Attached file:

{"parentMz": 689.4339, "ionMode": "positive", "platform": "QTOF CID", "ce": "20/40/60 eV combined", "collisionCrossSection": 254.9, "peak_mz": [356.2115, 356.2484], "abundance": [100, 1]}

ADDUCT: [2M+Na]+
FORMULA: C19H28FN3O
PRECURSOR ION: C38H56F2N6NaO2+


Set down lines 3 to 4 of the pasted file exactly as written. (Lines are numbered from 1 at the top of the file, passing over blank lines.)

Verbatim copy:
FORMULA: C19H28FN3O
PRECURSOR ION: C38H56F2N6NaO2+